The Sunday before the election, we got two calls from Iraq. The first was from the people I call my in-laws, though they won't technically be in-laws until Majid and I commit to each other at a civil partnership ceremony in December. Majid's niece, Marwa, is studying law at Tikrit University and she had rung to talk about the election - our election.
Earlier this year, all the women in her very extended family had gone together to vote in the Iraqi elections. Marwa had been thrilled and now she wanted to share Majid's excitement as he prepared to vote in our election (he has become a British citizen). "And, please," she begged, "please vote for Mr Tony Blair." Er, why? "Because if he had not saved us from Saddam, we wouldn't have proper elections. And life wouldn't be getting better."
Majid tried to explain about the non-existent weapons of mass destruction and so on. He later abbreviated her vociferous answer as, "So what?" We rang her back after the election. She wanted to know about "Mr George". "You free us from Saddam," she said. "Then you elect his friend. Please explain this word Respect." We were calling an Iraqi mobile, so it was an expensive explanation.
The house in Samara in which she and her mother lived was damaged by a suicide bomber last month and later looted. Her mother is waiting to be treated for breast cancer. (She posts us samples of the only medication she can get, so that we can ask our GP if it is "good medicine".) They suffer from erratic power supply and food shortages. Even so, they are grateful for western intervention. As Shias, they are no longer victimised. And they've now got mobile phones and dare to talk on them without fear of the line being tapped.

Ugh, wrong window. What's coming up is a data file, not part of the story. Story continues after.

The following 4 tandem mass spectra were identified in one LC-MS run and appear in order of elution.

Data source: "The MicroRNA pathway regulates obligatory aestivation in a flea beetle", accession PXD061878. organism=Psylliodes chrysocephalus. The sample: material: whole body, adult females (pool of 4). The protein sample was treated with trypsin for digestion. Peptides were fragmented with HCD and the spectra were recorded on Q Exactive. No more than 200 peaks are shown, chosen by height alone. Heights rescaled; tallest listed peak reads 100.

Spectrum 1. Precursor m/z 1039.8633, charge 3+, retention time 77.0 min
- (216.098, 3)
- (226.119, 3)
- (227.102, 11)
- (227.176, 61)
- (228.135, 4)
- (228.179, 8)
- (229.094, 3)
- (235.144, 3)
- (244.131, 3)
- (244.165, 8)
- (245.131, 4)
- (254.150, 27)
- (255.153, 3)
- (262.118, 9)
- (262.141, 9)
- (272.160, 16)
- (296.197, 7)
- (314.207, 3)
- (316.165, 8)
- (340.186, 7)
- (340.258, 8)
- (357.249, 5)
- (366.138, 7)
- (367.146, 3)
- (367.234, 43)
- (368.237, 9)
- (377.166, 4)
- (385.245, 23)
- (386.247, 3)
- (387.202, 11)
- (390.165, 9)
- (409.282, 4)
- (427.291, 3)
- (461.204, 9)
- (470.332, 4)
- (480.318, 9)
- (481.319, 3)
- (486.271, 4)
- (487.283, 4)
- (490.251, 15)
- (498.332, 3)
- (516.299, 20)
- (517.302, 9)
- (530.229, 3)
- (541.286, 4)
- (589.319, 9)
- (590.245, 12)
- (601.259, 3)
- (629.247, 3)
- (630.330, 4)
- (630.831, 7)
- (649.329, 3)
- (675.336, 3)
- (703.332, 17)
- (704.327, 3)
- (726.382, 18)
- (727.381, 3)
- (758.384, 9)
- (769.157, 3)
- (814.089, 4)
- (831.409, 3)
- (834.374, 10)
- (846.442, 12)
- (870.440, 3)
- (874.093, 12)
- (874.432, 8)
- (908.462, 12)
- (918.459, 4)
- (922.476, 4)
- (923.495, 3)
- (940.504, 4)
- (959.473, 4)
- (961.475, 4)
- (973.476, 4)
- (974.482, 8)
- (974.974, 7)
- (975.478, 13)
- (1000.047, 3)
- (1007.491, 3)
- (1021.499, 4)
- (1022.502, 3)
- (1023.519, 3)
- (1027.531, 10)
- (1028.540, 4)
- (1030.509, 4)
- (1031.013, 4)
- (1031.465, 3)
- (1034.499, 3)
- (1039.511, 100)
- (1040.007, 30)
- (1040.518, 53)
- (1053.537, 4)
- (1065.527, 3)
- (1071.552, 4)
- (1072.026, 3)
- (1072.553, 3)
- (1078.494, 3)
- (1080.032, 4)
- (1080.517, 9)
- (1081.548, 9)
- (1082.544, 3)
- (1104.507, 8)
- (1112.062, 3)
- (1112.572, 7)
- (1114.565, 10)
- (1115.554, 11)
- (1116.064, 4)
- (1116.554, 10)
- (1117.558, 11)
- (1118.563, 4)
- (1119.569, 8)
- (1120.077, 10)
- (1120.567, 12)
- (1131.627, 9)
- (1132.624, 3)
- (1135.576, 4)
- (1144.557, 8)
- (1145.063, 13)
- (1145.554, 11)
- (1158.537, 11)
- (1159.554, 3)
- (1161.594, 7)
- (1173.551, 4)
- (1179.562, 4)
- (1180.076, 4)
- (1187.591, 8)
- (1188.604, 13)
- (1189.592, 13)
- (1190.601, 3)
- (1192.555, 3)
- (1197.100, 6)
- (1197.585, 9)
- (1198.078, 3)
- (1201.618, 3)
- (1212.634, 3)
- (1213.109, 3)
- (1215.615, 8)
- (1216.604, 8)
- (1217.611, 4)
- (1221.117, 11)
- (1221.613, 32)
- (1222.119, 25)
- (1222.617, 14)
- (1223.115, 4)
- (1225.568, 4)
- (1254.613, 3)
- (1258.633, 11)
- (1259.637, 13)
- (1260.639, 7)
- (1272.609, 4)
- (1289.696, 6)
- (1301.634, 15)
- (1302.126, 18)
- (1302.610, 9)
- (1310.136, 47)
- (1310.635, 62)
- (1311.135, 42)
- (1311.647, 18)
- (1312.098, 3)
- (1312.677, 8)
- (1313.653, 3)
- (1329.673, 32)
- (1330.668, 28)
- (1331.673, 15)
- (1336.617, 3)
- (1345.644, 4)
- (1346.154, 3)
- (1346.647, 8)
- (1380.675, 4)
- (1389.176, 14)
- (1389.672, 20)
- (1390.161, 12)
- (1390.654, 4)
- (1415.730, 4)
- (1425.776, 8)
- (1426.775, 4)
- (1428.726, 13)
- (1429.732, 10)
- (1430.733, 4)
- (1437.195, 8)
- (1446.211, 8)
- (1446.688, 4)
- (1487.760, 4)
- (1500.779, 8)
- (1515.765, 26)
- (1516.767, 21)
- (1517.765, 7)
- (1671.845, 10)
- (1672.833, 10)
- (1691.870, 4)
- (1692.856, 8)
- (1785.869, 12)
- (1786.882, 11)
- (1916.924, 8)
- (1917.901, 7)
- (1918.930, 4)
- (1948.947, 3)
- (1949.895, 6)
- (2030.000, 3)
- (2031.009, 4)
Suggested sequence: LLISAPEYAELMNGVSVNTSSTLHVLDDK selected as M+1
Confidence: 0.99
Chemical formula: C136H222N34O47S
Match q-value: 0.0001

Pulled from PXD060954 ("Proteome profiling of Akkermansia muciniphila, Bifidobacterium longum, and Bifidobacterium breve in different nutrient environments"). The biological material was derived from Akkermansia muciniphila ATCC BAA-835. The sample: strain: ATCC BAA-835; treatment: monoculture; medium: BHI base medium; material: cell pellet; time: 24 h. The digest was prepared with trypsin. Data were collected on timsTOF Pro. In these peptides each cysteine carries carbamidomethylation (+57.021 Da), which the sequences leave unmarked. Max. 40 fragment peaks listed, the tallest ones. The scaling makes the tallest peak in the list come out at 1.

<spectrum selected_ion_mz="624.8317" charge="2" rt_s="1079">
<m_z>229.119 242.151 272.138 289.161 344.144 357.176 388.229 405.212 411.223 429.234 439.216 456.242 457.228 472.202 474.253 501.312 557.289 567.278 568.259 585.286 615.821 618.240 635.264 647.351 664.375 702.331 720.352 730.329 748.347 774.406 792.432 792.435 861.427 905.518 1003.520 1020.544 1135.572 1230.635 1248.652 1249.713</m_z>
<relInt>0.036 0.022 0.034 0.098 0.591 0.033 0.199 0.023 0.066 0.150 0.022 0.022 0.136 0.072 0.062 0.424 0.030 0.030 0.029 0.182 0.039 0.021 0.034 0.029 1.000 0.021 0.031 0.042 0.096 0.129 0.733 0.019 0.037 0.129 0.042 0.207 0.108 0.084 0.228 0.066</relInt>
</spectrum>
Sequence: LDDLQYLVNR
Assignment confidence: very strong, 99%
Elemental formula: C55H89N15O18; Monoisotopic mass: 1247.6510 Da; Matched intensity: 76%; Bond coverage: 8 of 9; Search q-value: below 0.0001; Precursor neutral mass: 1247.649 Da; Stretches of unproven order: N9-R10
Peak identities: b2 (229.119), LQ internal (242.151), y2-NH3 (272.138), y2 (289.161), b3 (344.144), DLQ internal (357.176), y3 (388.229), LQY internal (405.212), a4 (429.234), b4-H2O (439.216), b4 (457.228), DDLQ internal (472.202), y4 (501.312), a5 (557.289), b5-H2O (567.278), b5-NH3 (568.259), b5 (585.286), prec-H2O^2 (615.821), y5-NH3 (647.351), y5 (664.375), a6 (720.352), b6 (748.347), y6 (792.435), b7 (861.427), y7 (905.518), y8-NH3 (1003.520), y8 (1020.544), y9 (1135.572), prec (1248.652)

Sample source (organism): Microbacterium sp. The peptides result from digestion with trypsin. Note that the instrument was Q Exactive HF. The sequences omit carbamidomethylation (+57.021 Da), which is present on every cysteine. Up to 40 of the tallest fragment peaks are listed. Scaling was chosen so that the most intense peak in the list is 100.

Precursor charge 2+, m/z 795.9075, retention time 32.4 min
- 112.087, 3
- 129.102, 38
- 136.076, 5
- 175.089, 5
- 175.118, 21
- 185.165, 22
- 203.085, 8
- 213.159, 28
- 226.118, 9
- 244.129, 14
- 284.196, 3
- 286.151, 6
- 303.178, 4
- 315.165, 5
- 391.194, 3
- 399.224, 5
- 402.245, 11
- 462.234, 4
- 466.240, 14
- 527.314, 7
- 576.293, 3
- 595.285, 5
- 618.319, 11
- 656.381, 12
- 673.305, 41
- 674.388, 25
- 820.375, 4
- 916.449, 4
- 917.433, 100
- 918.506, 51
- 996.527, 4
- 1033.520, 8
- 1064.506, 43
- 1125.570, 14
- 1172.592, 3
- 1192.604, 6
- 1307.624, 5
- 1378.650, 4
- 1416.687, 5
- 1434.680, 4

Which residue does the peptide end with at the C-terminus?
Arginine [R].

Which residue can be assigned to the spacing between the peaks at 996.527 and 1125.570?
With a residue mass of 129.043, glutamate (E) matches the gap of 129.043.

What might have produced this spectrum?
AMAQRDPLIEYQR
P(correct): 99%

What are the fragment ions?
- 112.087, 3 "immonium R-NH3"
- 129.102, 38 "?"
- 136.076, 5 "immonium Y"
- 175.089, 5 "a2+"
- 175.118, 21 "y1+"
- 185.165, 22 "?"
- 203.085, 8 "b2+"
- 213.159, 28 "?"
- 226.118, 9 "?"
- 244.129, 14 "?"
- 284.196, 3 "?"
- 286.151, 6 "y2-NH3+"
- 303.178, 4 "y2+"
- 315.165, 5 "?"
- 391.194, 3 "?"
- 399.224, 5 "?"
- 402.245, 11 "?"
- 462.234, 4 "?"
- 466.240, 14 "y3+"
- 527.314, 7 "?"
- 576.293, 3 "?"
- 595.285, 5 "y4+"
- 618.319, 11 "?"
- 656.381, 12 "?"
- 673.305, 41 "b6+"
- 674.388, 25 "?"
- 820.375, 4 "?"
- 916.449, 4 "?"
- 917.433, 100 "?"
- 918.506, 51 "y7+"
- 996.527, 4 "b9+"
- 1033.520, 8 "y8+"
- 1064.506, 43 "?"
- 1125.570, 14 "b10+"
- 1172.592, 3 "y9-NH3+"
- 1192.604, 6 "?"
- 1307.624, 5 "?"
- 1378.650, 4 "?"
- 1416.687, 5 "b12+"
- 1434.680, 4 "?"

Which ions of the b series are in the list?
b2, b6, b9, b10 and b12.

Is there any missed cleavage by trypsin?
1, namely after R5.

The second call was from Nazar, an old schoolfriend of Majid's who lives in Baghdad and keeps us informed about the gay scene there. It is never easy being gay in a Muslim country: there is a tradition of hurling homosexuals from high places or toppling heavy walls on to them. And in Iraq, as in other Arab countries, gay men still lead closeted lives and often enter marriages of convenience.
But Iraq has a history of more liberal attitudes - especially from when it was known as Babylon or Mesopotamia, when a celebrated poet called Abu Nawas wrote odes in praise of wine and boys. Now Nazar can visit the Baghdad cinema that shows gay soft porn, or even seek some action in the hammams. This is still risky, because these bathhouses are mainly in the areas controlled by insurgents - and are used by many Iraqi men simply for bathing. However, according to Nazar, there is usually a darkish massage area where like-minded guys will oblige each other. The big problem seems to be that almost every Iraqi is a top.
But, Nazar said, for all this we should thank Blair and President Bush. It would be patronising for us to say that he and Marwa don't know what they're talking about - even if Nazar's particular liberation was probably not what George W had in mind when he decided to invade.